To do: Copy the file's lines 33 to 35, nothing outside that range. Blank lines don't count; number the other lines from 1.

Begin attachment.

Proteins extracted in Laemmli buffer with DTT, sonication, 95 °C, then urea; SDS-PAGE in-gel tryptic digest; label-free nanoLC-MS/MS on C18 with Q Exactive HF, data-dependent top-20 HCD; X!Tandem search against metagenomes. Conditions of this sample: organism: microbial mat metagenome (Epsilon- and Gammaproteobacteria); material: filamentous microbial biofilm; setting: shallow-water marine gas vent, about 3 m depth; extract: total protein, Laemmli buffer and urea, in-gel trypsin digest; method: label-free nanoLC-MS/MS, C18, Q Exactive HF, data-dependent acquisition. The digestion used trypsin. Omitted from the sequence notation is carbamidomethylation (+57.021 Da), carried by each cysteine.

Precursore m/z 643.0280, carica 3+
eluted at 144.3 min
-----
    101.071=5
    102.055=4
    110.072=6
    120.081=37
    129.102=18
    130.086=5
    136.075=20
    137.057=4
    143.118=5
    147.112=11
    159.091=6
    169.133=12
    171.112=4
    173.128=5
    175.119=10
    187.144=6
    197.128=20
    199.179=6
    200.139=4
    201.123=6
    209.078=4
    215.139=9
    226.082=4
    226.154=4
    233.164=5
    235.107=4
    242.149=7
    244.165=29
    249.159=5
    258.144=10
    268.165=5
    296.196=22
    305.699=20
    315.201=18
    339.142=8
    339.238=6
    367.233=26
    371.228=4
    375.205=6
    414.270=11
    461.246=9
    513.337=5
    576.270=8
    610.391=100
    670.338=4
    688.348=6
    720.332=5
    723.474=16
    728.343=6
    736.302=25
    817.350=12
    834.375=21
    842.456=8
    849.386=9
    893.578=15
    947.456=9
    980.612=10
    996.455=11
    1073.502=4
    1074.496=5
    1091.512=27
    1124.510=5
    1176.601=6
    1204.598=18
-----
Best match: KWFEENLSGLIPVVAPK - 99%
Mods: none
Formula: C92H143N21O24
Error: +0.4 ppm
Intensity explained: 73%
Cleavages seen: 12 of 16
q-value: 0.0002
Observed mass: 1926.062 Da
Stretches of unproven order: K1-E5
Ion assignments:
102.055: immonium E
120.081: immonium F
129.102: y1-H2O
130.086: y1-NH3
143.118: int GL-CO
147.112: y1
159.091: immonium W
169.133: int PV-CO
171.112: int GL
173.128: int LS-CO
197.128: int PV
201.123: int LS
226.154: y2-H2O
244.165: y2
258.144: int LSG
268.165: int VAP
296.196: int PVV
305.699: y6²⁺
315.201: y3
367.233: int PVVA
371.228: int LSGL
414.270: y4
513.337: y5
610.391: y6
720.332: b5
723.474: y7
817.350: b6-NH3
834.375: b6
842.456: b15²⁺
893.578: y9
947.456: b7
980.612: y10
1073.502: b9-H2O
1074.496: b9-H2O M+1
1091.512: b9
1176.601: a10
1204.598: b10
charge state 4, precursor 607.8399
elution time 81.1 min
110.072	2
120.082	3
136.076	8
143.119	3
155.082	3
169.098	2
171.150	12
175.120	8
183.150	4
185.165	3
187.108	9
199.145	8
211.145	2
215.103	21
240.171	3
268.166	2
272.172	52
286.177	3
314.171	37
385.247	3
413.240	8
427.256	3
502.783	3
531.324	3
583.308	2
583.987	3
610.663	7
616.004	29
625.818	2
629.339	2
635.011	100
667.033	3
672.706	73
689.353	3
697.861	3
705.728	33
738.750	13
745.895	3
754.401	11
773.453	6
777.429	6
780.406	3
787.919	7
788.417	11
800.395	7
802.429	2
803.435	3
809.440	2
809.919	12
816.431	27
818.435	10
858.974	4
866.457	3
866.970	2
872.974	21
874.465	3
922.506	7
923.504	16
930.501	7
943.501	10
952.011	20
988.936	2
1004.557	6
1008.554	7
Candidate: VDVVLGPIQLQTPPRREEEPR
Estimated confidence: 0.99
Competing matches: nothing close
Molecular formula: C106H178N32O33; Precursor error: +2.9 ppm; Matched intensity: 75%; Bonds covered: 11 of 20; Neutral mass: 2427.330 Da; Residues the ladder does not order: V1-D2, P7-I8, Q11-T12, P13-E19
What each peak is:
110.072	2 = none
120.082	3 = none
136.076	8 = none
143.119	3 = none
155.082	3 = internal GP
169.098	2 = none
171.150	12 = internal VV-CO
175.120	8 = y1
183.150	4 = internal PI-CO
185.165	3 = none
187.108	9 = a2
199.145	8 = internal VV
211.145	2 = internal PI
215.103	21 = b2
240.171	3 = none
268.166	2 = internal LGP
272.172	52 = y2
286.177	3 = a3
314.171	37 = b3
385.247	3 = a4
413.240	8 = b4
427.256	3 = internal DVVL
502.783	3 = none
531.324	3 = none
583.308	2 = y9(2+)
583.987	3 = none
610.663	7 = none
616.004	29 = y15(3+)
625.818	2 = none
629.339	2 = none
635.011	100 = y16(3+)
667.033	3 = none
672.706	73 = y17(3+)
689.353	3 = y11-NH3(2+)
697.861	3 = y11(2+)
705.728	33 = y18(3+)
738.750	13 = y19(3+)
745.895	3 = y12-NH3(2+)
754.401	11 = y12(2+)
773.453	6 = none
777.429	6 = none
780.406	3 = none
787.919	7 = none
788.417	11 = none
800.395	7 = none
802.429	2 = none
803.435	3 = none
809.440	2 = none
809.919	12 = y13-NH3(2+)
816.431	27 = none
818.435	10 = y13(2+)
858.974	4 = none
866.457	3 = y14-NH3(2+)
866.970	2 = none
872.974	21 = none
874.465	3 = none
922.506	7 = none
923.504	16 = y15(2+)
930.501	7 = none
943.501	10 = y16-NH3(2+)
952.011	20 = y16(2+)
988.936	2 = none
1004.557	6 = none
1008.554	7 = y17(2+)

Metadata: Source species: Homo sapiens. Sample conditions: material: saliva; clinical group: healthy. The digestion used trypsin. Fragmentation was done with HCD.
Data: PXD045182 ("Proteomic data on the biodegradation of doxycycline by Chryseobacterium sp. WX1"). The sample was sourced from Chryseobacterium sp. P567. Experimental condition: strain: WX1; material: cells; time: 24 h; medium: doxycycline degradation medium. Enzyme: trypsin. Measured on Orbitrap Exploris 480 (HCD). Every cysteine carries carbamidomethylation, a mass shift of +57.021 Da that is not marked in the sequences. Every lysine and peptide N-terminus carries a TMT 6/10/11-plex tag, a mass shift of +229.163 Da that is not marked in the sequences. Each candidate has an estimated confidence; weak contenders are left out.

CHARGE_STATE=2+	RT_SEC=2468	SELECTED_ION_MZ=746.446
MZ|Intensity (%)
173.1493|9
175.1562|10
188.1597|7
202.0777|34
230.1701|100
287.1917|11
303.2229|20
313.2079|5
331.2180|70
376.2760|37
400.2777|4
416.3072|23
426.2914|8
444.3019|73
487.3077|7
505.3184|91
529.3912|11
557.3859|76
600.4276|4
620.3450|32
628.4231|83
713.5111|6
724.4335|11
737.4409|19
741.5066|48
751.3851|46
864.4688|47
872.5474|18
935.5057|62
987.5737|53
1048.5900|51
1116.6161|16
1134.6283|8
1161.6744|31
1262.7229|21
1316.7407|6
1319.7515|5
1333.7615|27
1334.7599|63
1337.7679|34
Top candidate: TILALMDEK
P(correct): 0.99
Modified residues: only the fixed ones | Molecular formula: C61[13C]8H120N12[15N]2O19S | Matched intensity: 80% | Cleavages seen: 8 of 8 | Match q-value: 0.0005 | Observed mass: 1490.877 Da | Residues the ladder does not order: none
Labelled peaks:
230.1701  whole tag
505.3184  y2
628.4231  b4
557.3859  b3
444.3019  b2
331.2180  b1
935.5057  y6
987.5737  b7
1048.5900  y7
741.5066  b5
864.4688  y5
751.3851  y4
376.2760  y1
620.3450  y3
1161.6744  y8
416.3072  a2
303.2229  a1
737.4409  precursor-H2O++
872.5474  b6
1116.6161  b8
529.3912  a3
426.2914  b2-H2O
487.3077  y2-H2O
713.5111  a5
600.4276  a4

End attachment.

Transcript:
    249.159=5
    258.144=10
    268.165=5